Do Amino Acids Build Bigger Muscles?

Amino acids enhance workout performance, promote recovery, and help build muscle. But do we need to buy supplements to keep on hand during workouts? Let’s take a look.

Brock Armstrong
6-minute read
Episode #437

Amino Acid Supplements

Now that we've sorted out how much protein we need, let's look at amino acids supplements. Think of these supplements as the building blocks of protein. In general, when you purchase them, there are two types: branch chain amino acids (BCAAs) and essential amino acids (EAAs). Let's explore what each does.


BCAAs have been used by bodybuilders and other strength-based athletes since the 1980s. They contain three amino acids: leucine, isoleucine, and valine. These are known to help your muscles repair faster and encourage recovery after a tough workout. If you ask around, especially at the gym, you'll find they're pretty darn popular. But are they really necessary?

The short answer is probably not. Unless a person has a very restricted diet, most people don't get much benefit from taking BCAAs.

Unless a person has a very restricted diet, most people don't get much benefit from taking BCAAs.

Yes, leucine, isoleucine, and valine are the three main amino acids your body uses to repair muscle, and after a tough workout, your muscles need repair. But these amino acids will repair tissue whether they are from a meal or from a canister with the words Max, Power or Mega printed on it.


EAAs are sometimes called the "indispensable amino acids" because they cannot be synthesized by your body, which means they must be eaten. The nine amino acids humans cannot synthesize are phenylalanine, valine, threonine, tryptophan, methionine, leucine, isoleucine, lysine, and histidine.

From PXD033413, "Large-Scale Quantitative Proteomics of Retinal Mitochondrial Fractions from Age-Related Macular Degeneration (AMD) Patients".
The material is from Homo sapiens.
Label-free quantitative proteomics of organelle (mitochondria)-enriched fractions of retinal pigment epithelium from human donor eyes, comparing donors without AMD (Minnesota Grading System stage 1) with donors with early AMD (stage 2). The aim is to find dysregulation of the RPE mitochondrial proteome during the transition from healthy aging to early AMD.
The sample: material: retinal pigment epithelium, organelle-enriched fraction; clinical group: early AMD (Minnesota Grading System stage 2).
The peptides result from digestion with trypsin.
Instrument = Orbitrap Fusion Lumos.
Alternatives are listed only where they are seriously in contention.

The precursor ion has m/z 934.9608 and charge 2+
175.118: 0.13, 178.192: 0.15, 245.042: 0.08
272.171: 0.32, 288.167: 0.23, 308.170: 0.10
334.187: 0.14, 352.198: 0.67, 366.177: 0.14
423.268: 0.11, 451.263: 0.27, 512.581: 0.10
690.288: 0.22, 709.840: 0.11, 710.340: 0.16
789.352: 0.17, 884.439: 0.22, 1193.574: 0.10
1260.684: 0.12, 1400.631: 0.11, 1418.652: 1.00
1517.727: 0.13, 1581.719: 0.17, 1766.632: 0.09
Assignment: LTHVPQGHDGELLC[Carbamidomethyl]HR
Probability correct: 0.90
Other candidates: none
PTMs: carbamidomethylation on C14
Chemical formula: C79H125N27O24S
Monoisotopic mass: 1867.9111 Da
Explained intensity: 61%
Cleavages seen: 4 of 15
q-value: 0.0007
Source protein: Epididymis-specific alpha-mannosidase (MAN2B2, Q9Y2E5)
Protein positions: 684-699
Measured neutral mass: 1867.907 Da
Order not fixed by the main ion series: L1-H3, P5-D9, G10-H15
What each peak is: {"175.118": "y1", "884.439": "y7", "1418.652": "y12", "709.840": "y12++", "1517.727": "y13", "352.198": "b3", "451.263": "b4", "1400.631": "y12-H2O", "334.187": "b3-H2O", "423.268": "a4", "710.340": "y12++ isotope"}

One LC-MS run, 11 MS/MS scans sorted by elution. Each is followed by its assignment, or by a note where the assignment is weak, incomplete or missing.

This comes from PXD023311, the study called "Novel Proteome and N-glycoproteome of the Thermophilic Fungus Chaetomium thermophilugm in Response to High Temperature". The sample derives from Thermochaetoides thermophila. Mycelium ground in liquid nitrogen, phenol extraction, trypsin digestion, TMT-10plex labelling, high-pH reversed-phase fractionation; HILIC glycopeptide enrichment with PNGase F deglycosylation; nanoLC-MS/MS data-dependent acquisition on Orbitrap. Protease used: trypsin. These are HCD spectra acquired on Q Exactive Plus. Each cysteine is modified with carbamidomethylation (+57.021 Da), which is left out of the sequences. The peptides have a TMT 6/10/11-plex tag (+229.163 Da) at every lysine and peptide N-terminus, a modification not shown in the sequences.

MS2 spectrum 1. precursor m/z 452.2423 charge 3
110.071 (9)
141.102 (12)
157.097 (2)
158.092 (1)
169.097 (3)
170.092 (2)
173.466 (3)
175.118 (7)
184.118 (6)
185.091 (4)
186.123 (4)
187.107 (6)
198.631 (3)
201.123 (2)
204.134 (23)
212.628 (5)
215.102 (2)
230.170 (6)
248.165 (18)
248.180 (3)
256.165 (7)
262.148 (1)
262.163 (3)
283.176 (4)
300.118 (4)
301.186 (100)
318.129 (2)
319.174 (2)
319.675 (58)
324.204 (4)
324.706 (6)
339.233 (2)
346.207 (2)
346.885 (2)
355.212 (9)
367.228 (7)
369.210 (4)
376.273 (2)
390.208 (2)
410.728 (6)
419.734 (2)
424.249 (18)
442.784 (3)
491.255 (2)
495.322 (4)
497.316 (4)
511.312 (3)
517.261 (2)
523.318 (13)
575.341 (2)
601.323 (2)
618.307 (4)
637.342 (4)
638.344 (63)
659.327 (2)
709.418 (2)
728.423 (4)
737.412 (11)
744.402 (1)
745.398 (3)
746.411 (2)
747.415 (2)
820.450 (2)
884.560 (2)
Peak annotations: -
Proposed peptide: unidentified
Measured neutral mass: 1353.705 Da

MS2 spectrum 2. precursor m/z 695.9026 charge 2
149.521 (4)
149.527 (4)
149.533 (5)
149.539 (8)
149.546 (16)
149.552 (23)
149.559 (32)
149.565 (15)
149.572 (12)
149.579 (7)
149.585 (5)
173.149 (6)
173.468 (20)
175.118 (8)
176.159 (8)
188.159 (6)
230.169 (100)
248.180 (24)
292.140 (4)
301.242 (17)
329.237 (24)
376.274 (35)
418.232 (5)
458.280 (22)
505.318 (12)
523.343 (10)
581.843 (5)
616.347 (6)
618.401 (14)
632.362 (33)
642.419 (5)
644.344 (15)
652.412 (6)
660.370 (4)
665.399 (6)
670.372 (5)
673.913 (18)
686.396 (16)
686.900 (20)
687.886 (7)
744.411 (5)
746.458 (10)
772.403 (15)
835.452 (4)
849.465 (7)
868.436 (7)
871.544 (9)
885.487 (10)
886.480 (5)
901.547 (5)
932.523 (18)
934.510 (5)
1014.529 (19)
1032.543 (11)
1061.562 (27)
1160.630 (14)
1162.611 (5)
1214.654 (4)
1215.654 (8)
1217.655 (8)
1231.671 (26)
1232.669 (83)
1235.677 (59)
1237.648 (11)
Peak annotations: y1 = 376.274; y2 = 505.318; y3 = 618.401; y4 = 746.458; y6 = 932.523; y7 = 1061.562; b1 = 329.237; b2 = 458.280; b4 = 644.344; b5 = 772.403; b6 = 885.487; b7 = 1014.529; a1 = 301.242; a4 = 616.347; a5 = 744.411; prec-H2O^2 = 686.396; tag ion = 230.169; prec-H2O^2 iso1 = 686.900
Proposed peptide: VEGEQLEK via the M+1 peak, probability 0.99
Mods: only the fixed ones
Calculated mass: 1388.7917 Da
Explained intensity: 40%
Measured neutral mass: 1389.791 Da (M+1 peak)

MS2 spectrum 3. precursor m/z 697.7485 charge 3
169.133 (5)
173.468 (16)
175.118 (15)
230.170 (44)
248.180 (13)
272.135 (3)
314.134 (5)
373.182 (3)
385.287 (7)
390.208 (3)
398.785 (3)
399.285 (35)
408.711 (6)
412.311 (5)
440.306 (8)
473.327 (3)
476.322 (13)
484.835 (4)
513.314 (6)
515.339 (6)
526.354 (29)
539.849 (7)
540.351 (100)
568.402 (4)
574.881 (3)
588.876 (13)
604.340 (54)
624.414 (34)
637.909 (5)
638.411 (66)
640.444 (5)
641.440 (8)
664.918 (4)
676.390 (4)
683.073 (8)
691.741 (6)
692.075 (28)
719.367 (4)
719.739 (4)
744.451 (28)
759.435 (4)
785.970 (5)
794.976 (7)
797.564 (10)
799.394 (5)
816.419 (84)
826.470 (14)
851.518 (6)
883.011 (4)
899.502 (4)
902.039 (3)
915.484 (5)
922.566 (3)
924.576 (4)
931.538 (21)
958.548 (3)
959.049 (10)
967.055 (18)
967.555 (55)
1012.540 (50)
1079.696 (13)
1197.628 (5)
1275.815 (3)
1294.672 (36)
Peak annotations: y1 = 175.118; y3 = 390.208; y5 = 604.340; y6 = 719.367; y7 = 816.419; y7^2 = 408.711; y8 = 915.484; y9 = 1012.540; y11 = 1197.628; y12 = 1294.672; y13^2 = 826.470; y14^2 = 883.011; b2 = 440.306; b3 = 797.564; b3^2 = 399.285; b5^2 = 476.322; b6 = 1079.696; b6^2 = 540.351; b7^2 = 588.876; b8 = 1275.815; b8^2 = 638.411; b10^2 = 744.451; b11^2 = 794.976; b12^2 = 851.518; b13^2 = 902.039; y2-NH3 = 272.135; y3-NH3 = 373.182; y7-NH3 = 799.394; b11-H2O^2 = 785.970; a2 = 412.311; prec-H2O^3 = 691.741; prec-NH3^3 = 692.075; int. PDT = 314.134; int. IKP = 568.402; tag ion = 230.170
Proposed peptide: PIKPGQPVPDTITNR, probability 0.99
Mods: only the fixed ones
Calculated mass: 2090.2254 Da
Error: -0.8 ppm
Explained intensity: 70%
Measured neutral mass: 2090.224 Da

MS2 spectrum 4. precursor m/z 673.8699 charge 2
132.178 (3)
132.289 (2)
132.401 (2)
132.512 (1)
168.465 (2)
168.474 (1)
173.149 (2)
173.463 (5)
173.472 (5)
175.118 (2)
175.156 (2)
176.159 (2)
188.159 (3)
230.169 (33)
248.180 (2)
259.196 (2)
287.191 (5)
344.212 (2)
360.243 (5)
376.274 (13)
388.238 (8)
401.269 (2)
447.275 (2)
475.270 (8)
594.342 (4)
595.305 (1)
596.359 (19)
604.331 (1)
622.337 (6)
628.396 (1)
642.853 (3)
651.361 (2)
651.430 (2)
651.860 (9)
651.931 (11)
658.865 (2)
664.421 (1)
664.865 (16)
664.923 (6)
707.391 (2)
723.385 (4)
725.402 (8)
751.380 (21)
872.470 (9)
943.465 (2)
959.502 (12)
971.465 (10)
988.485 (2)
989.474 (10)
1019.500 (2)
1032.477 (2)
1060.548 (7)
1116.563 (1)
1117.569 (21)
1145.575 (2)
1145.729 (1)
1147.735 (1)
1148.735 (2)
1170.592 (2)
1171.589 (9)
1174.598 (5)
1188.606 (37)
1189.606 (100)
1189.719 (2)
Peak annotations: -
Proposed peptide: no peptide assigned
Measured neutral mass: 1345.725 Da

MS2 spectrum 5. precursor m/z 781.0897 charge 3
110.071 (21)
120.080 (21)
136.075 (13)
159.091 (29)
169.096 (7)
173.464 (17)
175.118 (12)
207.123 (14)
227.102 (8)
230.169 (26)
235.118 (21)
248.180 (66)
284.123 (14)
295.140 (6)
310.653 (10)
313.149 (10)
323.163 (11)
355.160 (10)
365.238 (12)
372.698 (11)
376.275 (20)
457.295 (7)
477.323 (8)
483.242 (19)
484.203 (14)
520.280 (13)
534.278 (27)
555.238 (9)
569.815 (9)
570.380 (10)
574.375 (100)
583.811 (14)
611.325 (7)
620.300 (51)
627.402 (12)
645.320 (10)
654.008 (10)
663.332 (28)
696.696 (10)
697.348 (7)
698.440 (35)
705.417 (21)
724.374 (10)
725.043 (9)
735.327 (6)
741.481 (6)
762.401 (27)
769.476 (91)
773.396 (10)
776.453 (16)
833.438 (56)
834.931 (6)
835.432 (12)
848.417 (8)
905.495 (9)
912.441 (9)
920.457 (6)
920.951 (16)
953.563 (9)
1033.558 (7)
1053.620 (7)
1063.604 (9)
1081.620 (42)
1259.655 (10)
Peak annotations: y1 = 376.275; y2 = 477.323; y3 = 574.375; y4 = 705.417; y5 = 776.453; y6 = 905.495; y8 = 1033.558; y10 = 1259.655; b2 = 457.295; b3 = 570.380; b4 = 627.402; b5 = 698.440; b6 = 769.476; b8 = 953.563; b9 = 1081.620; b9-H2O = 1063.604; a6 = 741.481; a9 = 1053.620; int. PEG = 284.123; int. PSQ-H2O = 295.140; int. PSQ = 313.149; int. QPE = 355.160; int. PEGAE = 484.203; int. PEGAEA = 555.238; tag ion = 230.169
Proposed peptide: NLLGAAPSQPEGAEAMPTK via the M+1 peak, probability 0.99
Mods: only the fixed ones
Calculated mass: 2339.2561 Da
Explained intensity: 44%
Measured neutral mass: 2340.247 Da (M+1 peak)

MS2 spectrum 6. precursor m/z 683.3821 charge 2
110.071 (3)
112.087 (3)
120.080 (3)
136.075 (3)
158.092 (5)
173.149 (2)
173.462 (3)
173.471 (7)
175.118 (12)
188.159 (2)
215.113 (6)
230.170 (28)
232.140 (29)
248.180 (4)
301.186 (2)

What makes them different? Well, EAAs are vital for muscle tissue development and cell repair when the muscles are recovering.

You can think of it like this: BCAAs are the switch that turns on muscle building, and EAAs are the actual fuel that makes muscles grow. BCAAs prime your body for muscle growth, but you need the other building blocks to build actual tissue.


About the Author

Brock Armstrong

Brock Armstrong is a certified AFLCA Group Fitness Leader with a designation in Portable Equipment, NCCP and CAC Triathlon Coach, and a TnT certified run coach. He is also on the board of advisors for the Primal Health Coach Institute and a guest faculty member of the Human Potential Institute. Do you have a fitness question? Leave a message on the Get-Fit Guy listener line. Your question could be featured on the show.